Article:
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In our news wrap Wednesday, President Biden denounced decisions some state leaders are making to loosen COVID restrictions a day after Texas and Mississippi lifted mask mandates, the U.S. House moved to pass major election changes, at least 34 protesters were shot dead in Myanmar amid a crackdown by security forces, and rockets struck a U.S. base in Iraq.
In the day's other news: President Biden denounced decisions some state leaders are making to loosen COVID restrictions.
Republican governors in Texas and Mississippi lifted mask mandates on Tuesday.
At the White House. Mr. Biden said it is a big mistake.
Pres. Joe Biden:
We are on the cusp of being able to fundamentally change the nature of this disease because of the way in which we're able to get vaccines in people's arms.
And the last thing, the last thing we need is Neanderthal thinking that, in the meantime, everything's fine, take off your mask, forget it. It still matters.
Mississippi Governor Tate Reeves fired back in a tweet that said: "We should trust Americans, not insult them."
The U.S. House of Representatives moved this evening to pass some of the biggest election changes in decades. Democrats said the bill would open up voting reform, campaign finance, and curb political gerrymandering. Republicans charged that it would fuel corruption. They debated much of the day.
Rep. Jamie Raskin:
We should be defending everybody's right to vote, everybody's right to participate against all the schemes to undermine voting rights. And we should make sure that everybody knows who is putting money into the political system.
Rep. Andy Barr:
Election laws should make it easy to vote and hard to cheat. But this bill would not only make it easy to cheat. It would effectively make it legal to cheat. And at a time when half of Americans have lost confidence in the integrity of our elections, this bill will only drive distrust and division higher.
In the Senate, the legislation would need 60 votes to overcome a Republican filibuster.
The Senate Finance Committee deadlocked along party lines today on Xavier Becerra's nomination for secretary of Health and Human Services. Republicans objected to his defense of abortion rights, but he is still expected to be confirmed by the full Senate.
Last night, Neera Tanden withdrew as nominee for budget chief. She faced opposition in both parties over previous comments about lawmakers.
In Myanmar, local reports say that at least 34 protesters were shot dead, as security forces stepped up a violent crackdown. Demonstrators in Yangon set off fire extinguishers and smoke grenades for cover. On Sunday, 18 protesters were killed in the city.
Rockets struck a base in Western Iraq today, and the Pentagon said that one American contractor died of a heart attack. The rockets targeted an installation in Anbar province that houses U.S. and coalition troops. The Pentagon said it would not shy away from retaliating once it determines who staged the attack.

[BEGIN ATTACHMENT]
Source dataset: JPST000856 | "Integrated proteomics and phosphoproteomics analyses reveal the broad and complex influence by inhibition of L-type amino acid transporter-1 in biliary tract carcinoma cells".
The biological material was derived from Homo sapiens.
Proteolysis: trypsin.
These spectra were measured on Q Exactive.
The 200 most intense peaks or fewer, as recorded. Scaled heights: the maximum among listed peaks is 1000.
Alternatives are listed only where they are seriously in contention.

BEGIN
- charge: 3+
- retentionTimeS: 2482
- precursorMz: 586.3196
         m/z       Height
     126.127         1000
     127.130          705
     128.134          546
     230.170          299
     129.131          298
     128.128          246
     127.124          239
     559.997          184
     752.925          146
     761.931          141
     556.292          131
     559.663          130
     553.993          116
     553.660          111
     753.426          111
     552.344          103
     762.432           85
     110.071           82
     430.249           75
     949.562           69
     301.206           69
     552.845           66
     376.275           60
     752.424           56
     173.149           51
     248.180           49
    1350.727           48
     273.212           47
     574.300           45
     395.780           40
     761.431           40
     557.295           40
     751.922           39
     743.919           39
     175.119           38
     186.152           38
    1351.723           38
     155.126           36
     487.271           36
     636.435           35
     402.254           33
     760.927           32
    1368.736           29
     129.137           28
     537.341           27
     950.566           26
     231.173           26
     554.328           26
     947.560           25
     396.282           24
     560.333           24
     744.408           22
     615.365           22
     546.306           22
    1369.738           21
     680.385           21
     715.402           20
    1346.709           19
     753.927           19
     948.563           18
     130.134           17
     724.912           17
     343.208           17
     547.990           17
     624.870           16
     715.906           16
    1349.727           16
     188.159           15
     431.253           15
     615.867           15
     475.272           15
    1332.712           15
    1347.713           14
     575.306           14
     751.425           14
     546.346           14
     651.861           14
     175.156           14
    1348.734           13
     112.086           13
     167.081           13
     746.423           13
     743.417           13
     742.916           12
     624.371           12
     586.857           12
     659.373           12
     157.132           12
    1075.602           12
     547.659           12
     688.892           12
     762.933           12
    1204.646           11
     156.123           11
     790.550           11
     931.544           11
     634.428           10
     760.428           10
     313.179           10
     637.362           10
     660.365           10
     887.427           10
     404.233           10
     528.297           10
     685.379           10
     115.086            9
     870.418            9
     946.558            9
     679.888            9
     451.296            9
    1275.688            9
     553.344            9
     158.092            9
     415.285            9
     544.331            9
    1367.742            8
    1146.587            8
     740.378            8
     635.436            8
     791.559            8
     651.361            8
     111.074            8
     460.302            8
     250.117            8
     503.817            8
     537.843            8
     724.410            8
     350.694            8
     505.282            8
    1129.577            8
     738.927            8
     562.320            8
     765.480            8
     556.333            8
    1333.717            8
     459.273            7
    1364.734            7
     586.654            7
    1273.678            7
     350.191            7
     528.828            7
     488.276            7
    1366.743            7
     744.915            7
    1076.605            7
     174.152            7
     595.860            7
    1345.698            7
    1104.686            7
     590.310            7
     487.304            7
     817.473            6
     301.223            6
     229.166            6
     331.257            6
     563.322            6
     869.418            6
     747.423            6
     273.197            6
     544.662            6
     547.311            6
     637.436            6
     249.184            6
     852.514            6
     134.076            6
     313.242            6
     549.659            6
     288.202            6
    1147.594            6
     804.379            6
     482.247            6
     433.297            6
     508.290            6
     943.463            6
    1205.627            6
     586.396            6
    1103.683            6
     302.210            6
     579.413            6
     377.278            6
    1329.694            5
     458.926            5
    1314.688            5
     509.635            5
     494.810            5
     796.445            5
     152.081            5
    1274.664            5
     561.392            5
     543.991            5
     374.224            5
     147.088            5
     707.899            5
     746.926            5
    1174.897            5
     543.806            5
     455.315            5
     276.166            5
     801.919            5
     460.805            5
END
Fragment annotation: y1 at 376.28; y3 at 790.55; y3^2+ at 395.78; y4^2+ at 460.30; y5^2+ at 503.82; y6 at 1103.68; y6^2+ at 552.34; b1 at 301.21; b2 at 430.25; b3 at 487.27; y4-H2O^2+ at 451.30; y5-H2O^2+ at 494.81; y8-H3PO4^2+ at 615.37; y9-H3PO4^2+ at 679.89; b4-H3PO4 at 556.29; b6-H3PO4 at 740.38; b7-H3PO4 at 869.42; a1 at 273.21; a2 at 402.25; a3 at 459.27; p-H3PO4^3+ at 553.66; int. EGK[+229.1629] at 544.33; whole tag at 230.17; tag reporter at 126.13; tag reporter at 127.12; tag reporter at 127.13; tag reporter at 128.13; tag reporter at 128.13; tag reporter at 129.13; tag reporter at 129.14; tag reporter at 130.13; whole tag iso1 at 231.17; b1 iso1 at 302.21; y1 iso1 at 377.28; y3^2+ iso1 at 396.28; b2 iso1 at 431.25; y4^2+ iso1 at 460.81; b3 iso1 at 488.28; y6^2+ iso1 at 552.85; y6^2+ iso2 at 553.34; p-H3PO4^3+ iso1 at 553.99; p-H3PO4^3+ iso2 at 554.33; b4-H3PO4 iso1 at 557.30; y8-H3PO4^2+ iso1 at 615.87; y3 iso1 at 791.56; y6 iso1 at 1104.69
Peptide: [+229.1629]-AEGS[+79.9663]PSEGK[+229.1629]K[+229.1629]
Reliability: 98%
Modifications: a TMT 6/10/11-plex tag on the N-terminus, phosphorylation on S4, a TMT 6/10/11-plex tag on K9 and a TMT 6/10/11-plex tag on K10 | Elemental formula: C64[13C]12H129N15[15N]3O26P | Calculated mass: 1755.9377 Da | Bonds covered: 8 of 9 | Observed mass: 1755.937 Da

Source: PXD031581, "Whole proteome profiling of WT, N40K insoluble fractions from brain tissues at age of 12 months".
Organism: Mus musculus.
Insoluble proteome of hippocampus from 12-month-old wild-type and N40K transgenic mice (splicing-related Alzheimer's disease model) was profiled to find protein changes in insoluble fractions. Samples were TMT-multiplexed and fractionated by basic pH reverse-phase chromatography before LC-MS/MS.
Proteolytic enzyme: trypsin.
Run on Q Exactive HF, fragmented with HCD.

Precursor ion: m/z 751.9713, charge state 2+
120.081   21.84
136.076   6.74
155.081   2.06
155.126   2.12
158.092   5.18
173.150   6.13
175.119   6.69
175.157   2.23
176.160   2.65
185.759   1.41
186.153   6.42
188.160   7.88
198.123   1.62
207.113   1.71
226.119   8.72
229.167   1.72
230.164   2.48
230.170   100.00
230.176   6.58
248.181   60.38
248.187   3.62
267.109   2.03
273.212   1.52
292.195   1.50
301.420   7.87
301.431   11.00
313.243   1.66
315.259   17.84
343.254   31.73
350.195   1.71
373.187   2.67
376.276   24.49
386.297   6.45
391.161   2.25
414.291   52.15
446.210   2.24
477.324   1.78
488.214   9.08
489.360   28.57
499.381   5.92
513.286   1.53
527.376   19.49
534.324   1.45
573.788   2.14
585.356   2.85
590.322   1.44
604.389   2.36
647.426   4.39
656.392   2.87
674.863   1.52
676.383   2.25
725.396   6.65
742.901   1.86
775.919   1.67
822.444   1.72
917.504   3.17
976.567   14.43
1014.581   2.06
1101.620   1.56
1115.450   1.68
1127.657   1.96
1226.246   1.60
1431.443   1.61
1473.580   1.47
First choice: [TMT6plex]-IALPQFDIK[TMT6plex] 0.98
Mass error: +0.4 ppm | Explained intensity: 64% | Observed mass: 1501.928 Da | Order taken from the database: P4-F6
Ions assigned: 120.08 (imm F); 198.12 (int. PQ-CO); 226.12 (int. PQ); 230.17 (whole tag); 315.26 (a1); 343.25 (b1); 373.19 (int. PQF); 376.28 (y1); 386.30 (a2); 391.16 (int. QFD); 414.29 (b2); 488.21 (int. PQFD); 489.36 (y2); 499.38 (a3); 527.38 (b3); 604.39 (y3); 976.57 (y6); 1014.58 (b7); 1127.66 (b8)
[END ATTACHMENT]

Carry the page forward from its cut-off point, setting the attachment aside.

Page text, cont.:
We're going to let the investigation go. We're going to see where that takes us. And if there is a need to further respond, we will do that, as I have said, in a manner of our own choosing.
Last week, a U.S. air raid hit Iranian-backed fighters in the region, in response to a previous attack.
Back in this country, the U.S. Border Patrol now says that 13 people who died in a California highway crash had just been smuggled in from Mexico. All told, 44 migrants crammed into two large SUVs, came through a hole cut in the border fence early Tuesday. One of the vehicles was hit by a tractor trailer a short time later.
New York Governor Andrew Cuomo said today that he will not resign over allegations that he sexually harassed three women. But he issued a new apology. In Albany, Cuomo said he never meant to offend anyone and has learned an important lesson.
Gov. Andrew Cuomo:
I now understand that I acted in a way that made people feel uncomfortable. It was unintentional. And I truly and deeply apologize for it.
The Democratic governor also said that he will fully cooperate with an investigation by the state attorney general.
The Texas Utilities Commission ordered cuts today to sky-high power fees from last month's winter storm emergency. That brought relief for power providers, but there was no vote on shielding consumers from the price hikes.
Meanwhile, much of Jackson, Mississippi's water supply remained out of action after bitter cold severely damaged the system.
Facebook says that it will lift a ban on political and social issue ads, effective tomorrow. The company imposed the ban after last year's presidential election. It said it wanted to block the spread of misinformation.
And on Wall Street, new worries about interest rates and inflation hit tech stocks and the broader market. The Dow Jones industrial average lost 121 points to close at 31270. The Nasdaq fell 361 points. That's more than 2.5 percent. And the S&P 500 slipped.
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